April 24, 2013 | by Joey DiGuglielmo
Queery: Jack Harrison-Quintana
Jack Harrison-Quintana, NGLTF, gay news, Washington Blade

Jack Harrison-Quintana (Washington Blade photo by Michael Key)

Jack Harrison-Quintana is a great example of someone willing to start at the bottom to get a foot in the proverbial door.

He started as an unpaid intern at the National Gay and Lesbian Task Force shortly after finishing his undergraduate degree at Georgetown University and is now the Task Force’s policy institute manager where he worked on a national transgender discrimination survey and several other books and projects.

“One of the most important things is just showing up and being in the room and holding on as long as you can,” he says. “That’s the track I took and it definitely worked.”

On Tuesday, he’ll be a panelist at “Opening Dialogue & Challenging Assumptions,” a discussion of LGBT youth and homelessness at St. Columba’s Episcopal Church at 4201 Albemarle St., N.W., from 6-8 p.m. Calvin Gerald, Ruby Corado and Brian Watson will also be on the panel. RSVP to moneill@cchfp.org if you plan to attend.

Harrison-Quintana, a 26-year-old Signal Mountain, Tenn., native who says he “oscillates between gay, bi and queer” in terms of his own identity, says trans work is his biggest passion in the world of LGBT activism. His first serious relationship was with a person who transitioned shortly after they broke up from male to female and he’s had other close relationships, he says, with trans people. It led, in part, to his work for about five months in 2007 in Cambodia where he helped women activists there clean up their English on grant applications to the U.S. and the U.K. He started the aforementioned survey project at the National Center for Transgender Equality upon returning, then went to the Task Force, which was jointly working on the project with NCTE.

Harrison-Quintana is single and lives in Columbia Heights. He enjoys reading, Dungeons & Dragons, live theater and collecting and watching “My Little Pony” in its current fourth generation reboot which he says is refreshingly broad in its queer perspective.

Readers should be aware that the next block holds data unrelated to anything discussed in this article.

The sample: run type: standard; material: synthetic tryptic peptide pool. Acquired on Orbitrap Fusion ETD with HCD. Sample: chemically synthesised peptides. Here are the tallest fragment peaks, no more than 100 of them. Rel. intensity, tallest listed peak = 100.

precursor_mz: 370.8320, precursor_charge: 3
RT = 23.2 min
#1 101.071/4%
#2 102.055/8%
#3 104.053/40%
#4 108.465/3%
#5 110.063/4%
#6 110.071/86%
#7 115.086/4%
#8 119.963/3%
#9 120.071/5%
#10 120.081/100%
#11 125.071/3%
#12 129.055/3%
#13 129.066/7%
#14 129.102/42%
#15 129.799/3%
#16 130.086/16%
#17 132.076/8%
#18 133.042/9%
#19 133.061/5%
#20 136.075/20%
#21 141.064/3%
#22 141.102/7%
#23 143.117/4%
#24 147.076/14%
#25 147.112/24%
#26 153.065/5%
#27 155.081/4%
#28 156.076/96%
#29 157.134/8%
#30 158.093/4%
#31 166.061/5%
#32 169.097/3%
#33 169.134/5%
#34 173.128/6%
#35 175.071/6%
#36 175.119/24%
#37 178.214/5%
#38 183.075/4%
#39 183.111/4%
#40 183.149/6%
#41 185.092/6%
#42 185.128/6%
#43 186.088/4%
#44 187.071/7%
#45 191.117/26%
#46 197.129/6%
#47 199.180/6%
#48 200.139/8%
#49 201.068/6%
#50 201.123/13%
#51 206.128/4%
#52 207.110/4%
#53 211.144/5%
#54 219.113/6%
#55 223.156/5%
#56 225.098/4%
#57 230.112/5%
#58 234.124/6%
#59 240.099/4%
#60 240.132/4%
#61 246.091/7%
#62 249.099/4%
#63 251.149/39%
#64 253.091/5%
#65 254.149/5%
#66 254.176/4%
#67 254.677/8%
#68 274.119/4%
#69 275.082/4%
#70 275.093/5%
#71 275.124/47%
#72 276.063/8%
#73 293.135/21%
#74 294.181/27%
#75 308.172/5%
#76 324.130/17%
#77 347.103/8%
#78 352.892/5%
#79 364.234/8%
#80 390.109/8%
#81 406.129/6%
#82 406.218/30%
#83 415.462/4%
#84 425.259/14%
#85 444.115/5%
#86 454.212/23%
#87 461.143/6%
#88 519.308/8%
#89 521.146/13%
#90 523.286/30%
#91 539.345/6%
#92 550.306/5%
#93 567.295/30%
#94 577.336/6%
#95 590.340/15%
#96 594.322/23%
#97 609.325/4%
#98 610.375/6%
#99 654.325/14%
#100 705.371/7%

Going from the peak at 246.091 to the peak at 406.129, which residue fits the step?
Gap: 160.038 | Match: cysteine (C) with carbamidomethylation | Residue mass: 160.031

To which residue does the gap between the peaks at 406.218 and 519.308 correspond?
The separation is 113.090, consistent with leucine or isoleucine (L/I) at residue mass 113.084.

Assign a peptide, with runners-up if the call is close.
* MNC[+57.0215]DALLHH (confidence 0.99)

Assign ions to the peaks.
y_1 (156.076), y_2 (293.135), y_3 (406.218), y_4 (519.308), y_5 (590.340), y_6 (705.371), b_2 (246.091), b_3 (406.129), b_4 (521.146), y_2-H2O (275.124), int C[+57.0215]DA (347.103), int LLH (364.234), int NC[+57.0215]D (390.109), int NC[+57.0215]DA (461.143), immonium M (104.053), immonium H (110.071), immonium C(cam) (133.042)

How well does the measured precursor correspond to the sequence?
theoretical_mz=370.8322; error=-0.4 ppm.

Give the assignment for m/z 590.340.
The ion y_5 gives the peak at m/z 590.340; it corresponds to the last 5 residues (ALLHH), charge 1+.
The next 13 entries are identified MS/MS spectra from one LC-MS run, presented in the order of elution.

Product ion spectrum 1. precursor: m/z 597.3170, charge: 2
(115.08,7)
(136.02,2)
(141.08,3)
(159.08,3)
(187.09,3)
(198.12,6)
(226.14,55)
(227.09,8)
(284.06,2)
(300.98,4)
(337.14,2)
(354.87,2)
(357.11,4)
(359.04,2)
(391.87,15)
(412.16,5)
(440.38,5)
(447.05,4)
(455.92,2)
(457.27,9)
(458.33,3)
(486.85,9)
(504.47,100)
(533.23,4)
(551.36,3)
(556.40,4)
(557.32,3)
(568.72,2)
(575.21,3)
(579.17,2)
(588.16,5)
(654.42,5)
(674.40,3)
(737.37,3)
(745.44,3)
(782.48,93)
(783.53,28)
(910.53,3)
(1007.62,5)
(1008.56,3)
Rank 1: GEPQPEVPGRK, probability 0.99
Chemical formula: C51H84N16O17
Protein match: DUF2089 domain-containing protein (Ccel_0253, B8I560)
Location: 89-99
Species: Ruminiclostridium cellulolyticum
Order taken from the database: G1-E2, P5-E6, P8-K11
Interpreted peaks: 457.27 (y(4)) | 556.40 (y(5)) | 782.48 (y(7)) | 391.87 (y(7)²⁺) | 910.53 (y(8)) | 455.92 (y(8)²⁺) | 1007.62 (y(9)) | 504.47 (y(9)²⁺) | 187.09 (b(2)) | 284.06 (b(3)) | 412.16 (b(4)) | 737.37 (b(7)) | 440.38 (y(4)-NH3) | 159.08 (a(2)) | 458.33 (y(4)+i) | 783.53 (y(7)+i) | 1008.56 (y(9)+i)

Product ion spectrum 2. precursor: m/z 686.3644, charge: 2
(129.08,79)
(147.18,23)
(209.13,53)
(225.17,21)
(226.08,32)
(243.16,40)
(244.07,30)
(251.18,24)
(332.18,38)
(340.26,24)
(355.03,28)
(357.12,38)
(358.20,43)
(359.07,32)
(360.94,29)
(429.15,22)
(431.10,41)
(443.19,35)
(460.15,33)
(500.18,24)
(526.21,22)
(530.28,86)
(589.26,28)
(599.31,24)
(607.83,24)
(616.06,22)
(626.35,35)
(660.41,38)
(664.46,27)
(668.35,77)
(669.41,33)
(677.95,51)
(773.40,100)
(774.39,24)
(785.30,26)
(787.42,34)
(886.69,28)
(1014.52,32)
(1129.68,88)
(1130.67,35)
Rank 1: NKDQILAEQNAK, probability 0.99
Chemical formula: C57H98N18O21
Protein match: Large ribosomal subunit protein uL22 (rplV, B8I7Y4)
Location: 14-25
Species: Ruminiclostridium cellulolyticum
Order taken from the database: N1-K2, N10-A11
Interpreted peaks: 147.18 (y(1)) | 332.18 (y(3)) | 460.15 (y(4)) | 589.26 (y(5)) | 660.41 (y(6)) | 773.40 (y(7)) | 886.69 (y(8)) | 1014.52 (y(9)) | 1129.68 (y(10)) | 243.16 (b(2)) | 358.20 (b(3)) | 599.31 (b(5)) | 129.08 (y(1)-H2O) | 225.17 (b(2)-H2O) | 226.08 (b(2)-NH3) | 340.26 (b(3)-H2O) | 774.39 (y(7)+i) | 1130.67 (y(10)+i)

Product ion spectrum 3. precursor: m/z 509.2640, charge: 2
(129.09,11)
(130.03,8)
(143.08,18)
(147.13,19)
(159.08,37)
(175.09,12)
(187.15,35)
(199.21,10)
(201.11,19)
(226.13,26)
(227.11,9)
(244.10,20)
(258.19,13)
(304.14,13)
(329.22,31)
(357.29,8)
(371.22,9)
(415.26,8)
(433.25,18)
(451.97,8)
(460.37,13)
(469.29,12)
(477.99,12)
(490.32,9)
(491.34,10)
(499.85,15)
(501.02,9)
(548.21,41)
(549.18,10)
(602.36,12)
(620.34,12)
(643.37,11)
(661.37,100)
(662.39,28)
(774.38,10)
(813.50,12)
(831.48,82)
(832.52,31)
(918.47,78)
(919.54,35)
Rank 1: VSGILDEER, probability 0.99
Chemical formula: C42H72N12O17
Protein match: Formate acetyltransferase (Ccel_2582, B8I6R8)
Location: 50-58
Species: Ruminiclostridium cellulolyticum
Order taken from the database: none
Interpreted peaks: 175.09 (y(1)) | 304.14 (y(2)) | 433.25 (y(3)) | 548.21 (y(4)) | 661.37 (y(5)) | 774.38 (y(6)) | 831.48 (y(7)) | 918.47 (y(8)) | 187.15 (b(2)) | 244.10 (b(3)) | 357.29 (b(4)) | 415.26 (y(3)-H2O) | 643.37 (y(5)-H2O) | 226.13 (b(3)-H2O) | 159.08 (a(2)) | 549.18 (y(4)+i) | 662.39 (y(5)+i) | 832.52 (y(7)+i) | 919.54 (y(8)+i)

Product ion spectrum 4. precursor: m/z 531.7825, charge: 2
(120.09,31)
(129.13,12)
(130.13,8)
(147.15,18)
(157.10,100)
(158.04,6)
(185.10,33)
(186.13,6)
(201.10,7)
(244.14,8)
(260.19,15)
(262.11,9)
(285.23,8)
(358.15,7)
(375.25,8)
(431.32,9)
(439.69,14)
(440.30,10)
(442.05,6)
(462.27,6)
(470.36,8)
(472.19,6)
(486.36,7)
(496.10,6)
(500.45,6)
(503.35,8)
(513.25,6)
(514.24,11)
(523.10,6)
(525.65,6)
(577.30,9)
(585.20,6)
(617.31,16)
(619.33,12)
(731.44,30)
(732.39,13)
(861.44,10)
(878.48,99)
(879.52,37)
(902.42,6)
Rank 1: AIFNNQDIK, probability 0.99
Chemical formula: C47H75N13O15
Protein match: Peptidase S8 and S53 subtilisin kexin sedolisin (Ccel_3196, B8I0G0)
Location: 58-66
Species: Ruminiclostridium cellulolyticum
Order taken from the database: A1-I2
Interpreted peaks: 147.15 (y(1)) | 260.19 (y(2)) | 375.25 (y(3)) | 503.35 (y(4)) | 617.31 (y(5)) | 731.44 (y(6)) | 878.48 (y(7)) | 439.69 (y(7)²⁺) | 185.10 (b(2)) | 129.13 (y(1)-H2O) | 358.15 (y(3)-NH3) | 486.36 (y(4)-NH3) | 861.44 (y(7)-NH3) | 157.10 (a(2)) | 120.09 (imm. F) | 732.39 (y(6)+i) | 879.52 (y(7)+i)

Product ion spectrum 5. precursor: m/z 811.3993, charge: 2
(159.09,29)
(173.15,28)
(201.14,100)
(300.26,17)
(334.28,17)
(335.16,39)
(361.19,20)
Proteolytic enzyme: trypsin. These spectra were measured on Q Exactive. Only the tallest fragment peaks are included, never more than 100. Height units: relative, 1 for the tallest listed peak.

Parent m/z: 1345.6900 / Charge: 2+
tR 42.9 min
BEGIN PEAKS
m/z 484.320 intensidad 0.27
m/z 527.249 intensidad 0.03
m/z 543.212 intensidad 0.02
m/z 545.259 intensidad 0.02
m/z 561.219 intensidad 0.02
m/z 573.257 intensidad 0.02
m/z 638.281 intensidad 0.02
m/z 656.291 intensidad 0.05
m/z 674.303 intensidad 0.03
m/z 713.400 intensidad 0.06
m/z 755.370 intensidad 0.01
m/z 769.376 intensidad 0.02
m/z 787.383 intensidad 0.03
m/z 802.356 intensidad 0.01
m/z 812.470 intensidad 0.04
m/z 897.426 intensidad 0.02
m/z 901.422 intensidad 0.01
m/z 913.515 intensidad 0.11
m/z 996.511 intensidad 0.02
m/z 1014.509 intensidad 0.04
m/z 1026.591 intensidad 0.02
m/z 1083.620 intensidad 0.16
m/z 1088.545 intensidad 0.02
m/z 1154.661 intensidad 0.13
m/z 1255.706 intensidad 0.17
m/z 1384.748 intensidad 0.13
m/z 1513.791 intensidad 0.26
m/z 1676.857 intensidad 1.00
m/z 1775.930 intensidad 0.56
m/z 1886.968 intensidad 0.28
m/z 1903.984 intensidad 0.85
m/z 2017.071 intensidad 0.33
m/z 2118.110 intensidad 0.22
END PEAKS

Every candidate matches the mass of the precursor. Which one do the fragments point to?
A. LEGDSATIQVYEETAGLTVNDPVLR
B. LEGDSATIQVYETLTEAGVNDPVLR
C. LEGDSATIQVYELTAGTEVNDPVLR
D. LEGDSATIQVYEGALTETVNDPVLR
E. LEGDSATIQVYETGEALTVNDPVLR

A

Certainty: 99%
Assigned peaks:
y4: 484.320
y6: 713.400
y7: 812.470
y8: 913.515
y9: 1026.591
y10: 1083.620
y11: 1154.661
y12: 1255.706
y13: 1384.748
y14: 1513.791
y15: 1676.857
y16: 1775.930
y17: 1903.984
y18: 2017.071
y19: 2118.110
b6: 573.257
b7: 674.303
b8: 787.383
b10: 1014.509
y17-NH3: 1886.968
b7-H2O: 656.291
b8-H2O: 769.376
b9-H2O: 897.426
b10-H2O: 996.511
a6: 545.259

How long have you been out and who was the hardest person to tell?

I came out when I was 14.  It was pretty smooth; nobody was surprised.

Who’s your LGBT hero?

Transmasculine forefathers like Jack Bee Garland and Lou Sullivan; Chicana feminists, Cherríe L. Moraga and Gloria Anzaldúa; and my mentor and best friend, Dr. Jaime M. Grant.

What’s Washington’s best nightspot, past or present?

I spend a lot of time at Chief Ike’s Mambo Room, especially on She.Rex night, which is my favorite D.C. party.

Describe your dream wedding.

I’m more likely just to have a really fun party but I’ll have some delicious fluffy cake. Oh, and there will be toasts. I like toasts.

What non-LGBT issue are you most passionate about?

Racial justice and D.C. statehood, which of course aren’t mutually exclusive.

What historical outcome would you change?

Colonization of the global south; genocide of indigenous people; partition of the Korean peninsula. How many do I get to pick?

What’s been the most memorable pop culture moment of your lifetime?

The release of “Harry Potter and the Deathly Hallows.” It came out while I was working at a feminist organization in Phnom Penh, Cambodia, and only one bookstore in the city had it. We had to wait until the moment it was released in London and I was leaving on a short jaunt to Ho Chi Minh City, Vietnam, just hours after that so right after the doors opened and we all hurried to get our copy, I ran all the way across town and boarded the bus on which I read it and openly wept the entire ride.

On what do you insist?

The existence of male bisexuality.

What was your last Facebook post or Tweet?

“I love an ensemble cast.” -@jch59

If your life were a book, what would the title be?

“Tabletop Whimsy: The Jack Harrison-Quintana Story”

If science discovered a way to change sexual orientation, what would you do?

Laugh at the people who think heterosexuals have more fun.

What do you believe in beyond the physical world?

The collective unconscious.

What’s your advice for LGBT movement leaders?

Invest first and foremost in mentoring your own replacement; prioritize the leadership of people of color and trans folks.

What would you walk across hot coals for?

The chance to have seen Kate Bush live at the Hammersmith Odeon; the ability to visit Hong Kong in 1969.


What LGBT stereotype annoys you most?

That queer men and queer women don’t mingle.

What’s your favorite LGBT movie?

John Greyson’s “Zero Patience” (1993)

What’s the most overrated social custom?

Modesty

What trophy or prize do you most covet?

Now that is a good question. And kind of an embarrassing one, but I’ll be honest and say The Task Force’s own Susan J. Hyde Award for Longevity in the Movement given at Creating Change every year.

What do you wish you’d known at 18?

I was a pretty smart kid, but I wish I’d known that I’d be so much happier with Zoloft.

Why Washington?

Not too big, not too small.

Joey DiGuglielmo is the Features Editor for the Washington Blade.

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